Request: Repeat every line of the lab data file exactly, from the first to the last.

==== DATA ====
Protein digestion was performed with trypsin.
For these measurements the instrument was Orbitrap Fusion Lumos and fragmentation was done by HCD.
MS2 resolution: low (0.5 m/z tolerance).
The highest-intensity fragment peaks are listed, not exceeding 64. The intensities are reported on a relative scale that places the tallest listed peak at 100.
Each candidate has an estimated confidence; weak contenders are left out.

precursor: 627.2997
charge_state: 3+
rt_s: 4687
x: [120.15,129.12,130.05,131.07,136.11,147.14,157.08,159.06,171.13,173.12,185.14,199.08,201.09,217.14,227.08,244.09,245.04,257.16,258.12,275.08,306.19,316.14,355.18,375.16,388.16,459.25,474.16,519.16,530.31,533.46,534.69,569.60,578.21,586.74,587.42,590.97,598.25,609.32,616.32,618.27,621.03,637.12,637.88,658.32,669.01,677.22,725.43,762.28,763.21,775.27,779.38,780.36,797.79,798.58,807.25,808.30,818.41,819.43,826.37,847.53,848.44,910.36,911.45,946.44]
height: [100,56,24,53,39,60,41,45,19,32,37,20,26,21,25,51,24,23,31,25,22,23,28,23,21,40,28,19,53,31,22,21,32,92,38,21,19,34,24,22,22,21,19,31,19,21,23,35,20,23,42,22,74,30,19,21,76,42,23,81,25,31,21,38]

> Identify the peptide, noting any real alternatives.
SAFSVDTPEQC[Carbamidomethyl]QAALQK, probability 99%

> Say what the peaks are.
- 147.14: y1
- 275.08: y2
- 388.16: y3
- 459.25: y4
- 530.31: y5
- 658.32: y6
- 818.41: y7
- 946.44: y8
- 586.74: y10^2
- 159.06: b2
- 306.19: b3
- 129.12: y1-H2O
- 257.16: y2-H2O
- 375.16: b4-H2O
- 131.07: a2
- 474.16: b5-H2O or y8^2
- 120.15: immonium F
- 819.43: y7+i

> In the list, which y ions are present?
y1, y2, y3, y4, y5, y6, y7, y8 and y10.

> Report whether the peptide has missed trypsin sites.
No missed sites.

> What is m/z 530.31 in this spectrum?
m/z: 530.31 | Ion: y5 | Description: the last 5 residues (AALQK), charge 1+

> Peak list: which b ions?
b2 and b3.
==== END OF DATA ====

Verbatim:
Protein digestion was performed with trypsin.
For these measurements the instrument was Orbitrap Fusion Lumos and fragmentation was done by HCD.
MS2 resolution: low (0.5 m/z tolerance).
The highest-intensity fragment peaks are listed, not exceeding 64. The intensities are reported on a relative scale that places the tallest listed peak at 100.
Each candidate has an estimated confidence; weak contenders are left out.

precursor: 627.2997
charge_state: 3+
rt_s: 4687
x: [120.15,129.12,130.05,131.07,136.11,147.14,157.08,159.06,171.13,173.12,185.14,199.08,201.09,217.14,227.08,244.09,245.04,257.16,258.12,275.08,306.19,316.14,355.18,375.16,388.16,459.25,474.16,519.16,530.31,533.46,534.69,569.60,578.21,586.74,587.42,590.97,598.25,609.32,616.32,618.27,621.03,637.12,637.88,658.32,669.01,677.22,725.43,762.28,763.21,775.27,779.38,780.36,797.79,798.58,807.25,808.30,818.41,819.43,826.37,847.53,848.44,910.36,911.45,946.44]
height: [100,56,24,53,39,60,41,45,19,32,37,20,26,21,25,51,24,23,31,25,22,23,28,23,21,40,28,19,53,31,22,21,32,92,38,21,19,34,24,22,22,21,19,31,19,21,23,35,20,23,42,22,74,30,19,21,76,42,23,81,25,31,21,38]

> Identify the peptide, noting any real alternatives.
SAFSVDTPEQC[Carbamidomethyl]QAALQK, probability 99%

> Say what the peaks are.
- 147.14: y1
- 275.08: y2
- 388.16: y3
- 459.25: y4
- 530.31: y5
- 658.32: y6
- 818.41: y7
- 946.44: y8
- 586.74: y10^2
- 159.06: b2
- 306.19: b3
- 129.12: y1-H2O
- 257.16: y2-H2O
- 375.16: b4-H2O
- 131.07: a2
- 474.16: b5-H2O or y8^2
- 120.15: immonium F
- 819.43: y7+i

> In the list, which y ions are present?
y1, y2, y3, y4, y5, y6, y7, y8 and y10.

> Report whether the peptide has missed trypsin sites.
No missed sites.

> What is m/z 530.31 in this spectrum?
m/z: 530.31 | Ion: y5 | Description: the last 5 residues (AALQK), charge 1+

> Peak list: which b ions?
b2 and b3.